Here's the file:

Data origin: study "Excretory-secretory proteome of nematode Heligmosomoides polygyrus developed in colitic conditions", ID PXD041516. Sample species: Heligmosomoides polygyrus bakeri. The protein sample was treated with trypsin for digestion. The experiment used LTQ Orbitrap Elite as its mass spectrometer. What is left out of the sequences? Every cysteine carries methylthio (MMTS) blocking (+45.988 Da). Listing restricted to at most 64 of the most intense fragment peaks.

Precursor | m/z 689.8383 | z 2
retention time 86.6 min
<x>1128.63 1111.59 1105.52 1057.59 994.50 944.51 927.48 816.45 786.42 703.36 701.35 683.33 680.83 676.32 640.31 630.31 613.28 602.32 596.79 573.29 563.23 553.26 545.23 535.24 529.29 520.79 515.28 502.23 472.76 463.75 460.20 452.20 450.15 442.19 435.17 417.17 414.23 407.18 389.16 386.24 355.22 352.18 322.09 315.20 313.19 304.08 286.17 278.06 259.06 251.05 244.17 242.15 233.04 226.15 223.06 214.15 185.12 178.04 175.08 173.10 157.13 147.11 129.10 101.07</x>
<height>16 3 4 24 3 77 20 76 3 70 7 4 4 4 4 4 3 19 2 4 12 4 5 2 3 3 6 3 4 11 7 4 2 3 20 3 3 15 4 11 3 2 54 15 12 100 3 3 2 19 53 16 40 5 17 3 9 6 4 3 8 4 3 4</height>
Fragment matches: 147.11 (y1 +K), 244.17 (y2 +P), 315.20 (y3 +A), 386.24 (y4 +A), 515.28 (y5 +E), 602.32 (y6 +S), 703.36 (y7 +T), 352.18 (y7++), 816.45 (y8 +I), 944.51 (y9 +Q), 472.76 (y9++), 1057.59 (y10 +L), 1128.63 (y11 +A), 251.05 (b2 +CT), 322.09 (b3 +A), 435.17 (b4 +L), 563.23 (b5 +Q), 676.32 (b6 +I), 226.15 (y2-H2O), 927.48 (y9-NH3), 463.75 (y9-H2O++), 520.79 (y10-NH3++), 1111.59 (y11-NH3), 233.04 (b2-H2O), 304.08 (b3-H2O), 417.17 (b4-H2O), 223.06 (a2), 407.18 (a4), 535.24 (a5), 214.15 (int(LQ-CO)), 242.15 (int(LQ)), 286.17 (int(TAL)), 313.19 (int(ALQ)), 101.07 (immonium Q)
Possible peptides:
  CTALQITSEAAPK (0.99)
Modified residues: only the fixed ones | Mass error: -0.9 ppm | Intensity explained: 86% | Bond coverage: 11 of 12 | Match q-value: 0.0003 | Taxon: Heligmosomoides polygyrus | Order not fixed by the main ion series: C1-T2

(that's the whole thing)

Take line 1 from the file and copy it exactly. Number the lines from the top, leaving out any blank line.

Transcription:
Data origin: study "Excretory-secretory proteome of nematode Heligmosomoides polygyrus developed in colitic conditions", ID PXD041516. Sample species: Heligmosomoides polygyrus bakeri. The protein sample was treated with trypsin for digestion. The experiment used LTQ Orbitrap Elite as its mass spectrometer. What is left out of the sequences? Every cysteine carries methylthio (MMTS) blocking (+45.988 Da). Listing restricted to at most 64 of the most intense fragment peaks.